But the man continued to love his tree. It was beautiful. “It is my oak, and I love it”, he said to himself. “I know it has a disease, but that’s not the fault of the tree. I chose to build my home in its shelter, and now I am committed to staying with it whatever the winds of Destiny may decide.”

And so it was. The man decided to live with less furniture in his house than before. He read his books sitting on an old fruit crate instead of a chair. In winter, he went about the house wearing many layers of clothes to keep himself warm. He learned to sleep lightly, always listening for any crack in the oak wood that might cause the next bough to break above his head. It was worth the sacrifice.

Until one day, a passing wagon stopped, and an old man with a face as wizened as an ancient oak tree asked him, “Why do you stay with that sick tree? It causes you so much pain, and there are so many things it can never give you?”
“I love my tree,” answered the man. “It’s the disease that I hate. The tree is beautiful and good. And it is my life.”
“But look,” said the old man in the wagon. “Its wood is rotten. Its shade is useless. Instead of sheltering you, it harms you in storms. You have no decent furniture because its wood is so pithy and brittle.”
“I have learned to separate the disease from the tree, replied the simple man. “If I didn’t do that, my heart would surely become embittered.”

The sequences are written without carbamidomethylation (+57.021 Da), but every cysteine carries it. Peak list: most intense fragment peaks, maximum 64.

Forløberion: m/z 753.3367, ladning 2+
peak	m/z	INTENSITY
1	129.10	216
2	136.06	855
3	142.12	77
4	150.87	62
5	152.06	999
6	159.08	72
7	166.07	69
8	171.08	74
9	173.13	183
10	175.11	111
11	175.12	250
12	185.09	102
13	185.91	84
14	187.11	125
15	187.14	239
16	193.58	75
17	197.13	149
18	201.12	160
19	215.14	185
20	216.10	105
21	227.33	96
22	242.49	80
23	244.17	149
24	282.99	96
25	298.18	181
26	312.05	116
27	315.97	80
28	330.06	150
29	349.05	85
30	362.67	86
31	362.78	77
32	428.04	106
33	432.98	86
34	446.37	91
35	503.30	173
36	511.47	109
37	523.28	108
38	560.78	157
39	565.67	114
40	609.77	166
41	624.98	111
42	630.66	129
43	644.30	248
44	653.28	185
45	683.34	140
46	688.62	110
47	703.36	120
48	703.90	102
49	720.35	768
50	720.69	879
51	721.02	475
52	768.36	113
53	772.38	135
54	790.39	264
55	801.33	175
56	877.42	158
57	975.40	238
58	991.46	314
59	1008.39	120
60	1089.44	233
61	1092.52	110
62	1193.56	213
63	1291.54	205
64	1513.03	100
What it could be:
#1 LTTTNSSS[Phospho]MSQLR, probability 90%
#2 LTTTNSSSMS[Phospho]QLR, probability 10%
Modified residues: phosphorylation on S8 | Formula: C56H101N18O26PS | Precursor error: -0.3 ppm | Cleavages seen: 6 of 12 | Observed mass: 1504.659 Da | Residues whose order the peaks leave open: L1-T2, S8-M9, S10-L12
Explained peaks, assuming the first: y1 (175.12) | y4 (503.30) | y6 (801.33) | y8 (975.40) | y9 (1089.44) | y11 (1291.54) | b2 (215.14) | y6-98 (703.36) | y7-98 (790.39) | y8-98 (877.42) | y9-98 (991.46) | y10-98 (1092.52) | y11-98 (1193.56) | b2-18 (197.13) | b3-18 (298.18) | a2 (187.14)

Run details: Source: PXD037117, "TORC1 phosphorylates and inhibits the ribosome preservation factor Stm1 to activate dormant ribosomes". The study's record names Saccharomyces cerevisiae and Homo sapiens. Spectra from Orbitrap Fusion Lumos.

“But if the disease is separate”, asked the man in the wagon, “then tell me, where is your tree without the disease? I don’t see a healthy tree standing next to a disease. All I see is a pithy, bug-eaten tree that can barely stand on its own. If your tree is such a good provider, then why do you have so little, and why is your roof patched and leaking? Why do you have no decent furniture in your house? Why are you always frightened that a branch might come crashing through your roof at any moment? Is that any way to live your life?”

The man thought for a while. He looked around at the cold and empty shack his home had become and at the miserable state of his own life. He sat down on a rotten log and began to weep. “You know” he said, “maybe you are right. No matter how much I say I love that tree, it can never give me the things I need from it. I guess you’re right. The tree and the disease are all the same thing. I don’t have a tree and a disease. I have a “diseased tree”. And the longer I stay under it, the longer I’m going to live without the shade, the shelter, and the furniture that I need. One day soon, I’m going to be conked on the head by a falling branch and that will be the end of me. Maybe I need to start looking for another tree to give me what I need...”